5. Oktober 2018
New research emerging from the final orbits of NASA’s Cassini spacecraft represents a huge leap forward in our understanding of the Saturn system — especially the mysterious, never-before-explored region between the planet and its rings. Some preconceived ideas are turning out to be wrong while new questions are being raised.
Six teams of researchers are publishing their work today, Oct 5th, in the journal Science, based on findings from Cassini’s Grand Finale. That’s when, as the spacecraft was running out of fuel, the mission team steered Cassini spectacularly close to Saturn in 22 orbits before deliberately vaporizing it in a final plunge into the atmosphere in September 2017.
Knowing Cassini’s days were numbered, its mission team went for gold. The spacecraft flew where it was never designed to fly. For the first time, it probed Saturn’s magnetized environment, flew through icy, rocky ring particles and sniffed the atmosphere in the 1,200-mile-wide (2,000-kilometer-wide) gap between the rings and the cloud tops. Not only did the flight path push the spacecraft to its limits, the new findings illustrate how powerful and agile the instruments were.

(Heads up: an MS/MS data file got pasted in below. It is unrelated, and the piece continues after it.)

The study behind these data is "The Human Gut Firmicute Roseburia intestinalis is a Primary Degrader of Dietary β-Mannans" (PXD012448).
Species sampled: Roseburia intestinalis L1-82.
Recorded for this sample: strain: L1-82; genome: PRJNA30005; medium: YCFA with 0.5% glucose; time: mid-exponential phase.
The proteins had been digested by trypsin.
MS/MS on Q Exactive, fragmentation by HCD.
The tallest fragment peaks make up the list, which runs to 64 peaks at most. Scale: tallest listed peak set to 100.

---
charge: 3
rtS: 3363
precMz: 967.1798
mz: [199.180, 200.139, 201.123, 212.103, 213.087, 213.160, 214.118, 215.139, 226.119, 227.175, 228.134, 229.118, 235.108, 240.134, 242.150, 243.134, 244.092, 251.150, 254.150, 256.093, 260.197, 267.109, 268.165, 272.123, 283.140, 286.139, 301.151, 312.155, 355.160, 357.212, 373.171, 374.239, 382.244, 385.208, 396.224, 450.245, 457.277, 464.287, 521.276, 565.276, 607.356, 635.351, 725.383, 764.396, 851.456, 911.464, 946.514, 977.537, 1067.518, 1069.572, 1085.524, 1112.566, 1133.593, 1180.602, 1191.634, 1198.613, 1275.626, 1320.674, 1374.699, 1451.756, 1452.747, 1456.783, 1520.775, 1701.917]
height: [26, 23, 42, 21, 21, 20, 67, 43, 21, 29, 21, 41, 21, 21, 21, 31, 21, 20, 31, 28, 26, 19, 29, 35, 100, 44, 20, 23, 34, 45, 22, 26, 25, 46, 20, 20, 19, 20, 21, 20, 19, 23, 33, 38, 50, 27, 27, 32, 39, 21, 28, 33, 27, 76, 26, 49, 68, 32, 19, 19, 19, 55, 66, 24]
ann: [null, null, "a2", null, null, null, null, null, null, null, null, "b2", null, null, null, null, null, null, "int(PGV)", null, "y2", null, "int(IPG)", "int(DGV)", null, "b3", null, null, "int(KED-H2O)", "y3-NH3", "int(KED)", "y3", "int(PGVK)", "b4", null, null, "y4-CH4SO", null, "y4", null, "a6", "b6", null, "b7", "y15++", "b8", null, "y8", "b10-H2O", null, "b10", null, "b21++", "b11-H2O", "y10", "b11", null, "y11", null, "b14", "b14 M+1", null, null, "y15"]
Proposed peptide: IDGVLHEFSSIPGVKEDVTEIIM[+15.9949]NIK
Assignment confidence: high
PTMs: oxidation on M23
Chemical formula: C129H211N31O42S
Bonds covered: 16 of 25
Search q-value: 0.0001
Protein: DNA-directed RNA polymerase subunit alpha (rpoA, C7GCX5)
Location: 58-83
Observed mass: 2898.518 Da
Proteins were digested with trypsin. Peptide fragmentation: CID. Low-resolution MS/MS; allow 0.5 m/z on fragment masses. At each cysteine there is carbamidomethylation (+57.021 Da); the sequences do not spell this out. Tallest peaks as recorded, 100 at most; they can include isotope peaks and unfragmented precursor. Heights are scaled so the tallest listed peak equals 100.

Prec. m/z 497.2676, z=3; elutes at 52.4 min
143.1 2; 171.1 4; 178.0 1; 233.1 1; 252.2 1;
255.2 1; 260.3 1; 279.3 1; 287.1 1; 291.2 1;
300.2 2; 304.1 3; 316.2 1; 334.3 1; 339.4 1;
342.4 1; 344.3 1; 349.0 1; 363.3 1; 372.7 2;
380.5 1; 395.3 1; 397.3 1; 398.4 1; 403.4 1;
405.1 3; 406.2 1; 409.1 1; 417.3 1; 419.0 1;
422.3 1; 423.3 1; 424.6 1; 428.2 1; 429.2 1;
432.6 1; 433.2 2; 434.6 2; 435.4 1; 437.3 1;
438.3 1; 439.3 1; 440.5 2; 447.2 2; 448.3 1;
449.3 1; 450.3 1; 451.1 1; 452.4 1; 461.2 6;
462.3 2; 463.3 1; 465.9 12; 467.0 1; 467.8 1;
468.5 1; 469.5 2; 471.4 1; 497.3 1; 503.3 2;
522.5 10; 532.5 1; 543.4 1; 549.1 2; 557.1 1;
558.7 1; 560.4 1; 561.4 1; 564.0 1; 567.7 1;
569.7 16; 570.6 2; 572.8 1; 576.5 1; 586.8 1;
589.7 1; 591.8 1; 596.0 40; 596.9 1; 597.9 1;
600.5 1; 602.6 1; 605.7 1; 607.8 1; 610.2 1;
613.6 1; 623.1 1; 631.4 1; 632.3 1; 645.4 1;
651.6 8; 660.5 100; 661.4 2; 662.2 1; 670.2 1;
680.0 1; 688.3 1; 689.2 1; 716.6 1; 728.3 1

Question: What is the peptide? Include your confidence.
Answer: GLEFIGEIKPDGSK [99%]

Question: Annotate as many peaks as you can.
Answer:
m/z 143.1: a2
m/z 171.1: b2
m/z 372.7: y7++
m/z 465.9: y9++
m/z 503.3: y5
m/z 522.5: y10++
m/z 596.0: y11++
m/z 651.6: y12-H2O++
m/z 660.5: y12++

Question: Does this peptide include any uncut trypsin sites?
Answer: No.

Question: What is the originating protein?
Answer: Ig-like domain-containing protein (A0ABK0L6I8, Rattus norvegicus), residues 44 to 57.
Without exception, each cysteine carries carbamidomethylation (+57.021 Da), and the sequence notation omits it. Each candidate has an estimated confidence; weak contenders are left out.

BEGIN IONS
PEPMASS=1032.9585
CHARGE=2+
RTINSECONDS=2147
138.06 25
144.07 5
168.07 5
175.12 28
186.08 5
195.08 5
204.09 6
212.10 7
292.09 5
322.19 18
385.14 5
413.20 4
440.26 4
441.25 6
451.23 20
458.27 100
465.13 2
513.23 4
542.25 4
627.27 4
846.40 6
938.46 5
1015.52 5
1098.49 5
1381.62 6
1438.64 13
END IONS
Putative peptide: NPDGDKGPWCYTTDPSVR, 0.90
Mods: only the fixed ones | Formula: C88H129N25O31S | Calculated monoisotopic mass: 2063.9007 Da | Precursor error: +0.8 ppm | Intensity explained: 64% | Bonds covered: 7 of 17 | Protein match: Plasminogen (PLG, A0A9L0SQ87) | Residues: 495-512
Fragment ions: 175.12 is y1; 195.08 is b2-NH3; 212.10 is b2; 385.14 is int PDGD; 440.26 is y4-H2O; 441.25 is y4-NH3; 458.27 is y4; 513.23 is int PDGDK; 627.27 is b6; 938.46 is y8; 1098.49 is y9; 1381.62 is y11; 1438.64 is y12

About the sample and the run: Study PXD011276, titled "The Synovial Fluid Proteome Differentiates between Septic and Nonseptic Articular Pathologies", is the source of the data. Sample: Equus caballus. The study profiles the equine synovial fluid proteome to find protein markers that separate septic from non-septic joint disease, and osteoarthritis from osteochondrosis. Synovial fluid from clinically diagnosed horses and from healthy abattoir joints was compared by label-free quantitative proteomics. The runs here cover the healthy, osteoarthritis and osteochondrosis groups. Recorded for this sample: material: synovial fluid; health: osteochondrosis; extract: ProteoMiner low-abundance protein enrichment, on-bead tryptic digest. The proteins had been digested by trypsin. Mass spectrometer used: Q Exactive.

Many more Grand Finale science results are to come, but here are some of today’s highlights:
For the Cassini mission, the science rolling out from Grand Finale orbits more than justifies the calculated risk of diving into the gap — skimming the upper atmosphere and skirting the edge of the inner rings, said Cassini Project Scientist Linda Spilker.
„Almost everything going on in that region turned out to be a surprise,“ Spilker said. „That was the importance of going there, to explore a place we’d never been before. And the expedition really paid off — the data is tremendously exciting.“
Analysis of Cassini data from the spacecraft’s instruments will be ongoing for years to come, helping to paint a clearer picture of Saturn.
„Many mysteries remain, as we put together pieces of the puzzle,“ Spilker said.
The first illustration shows NASA’s Cassini spacecraft in orbit around Saturn. The second illustration shows NASA’s Cassini spacecraft about to make one of its dives between Saturn and its innermost rings as part of the mission’s Grand Finale. NASA/JPL-Caltech
Cassini made 22 orbits that swooped between the rings and the planet before ending its mission on Sept. 15, 2017, with a final plunge into Saturn.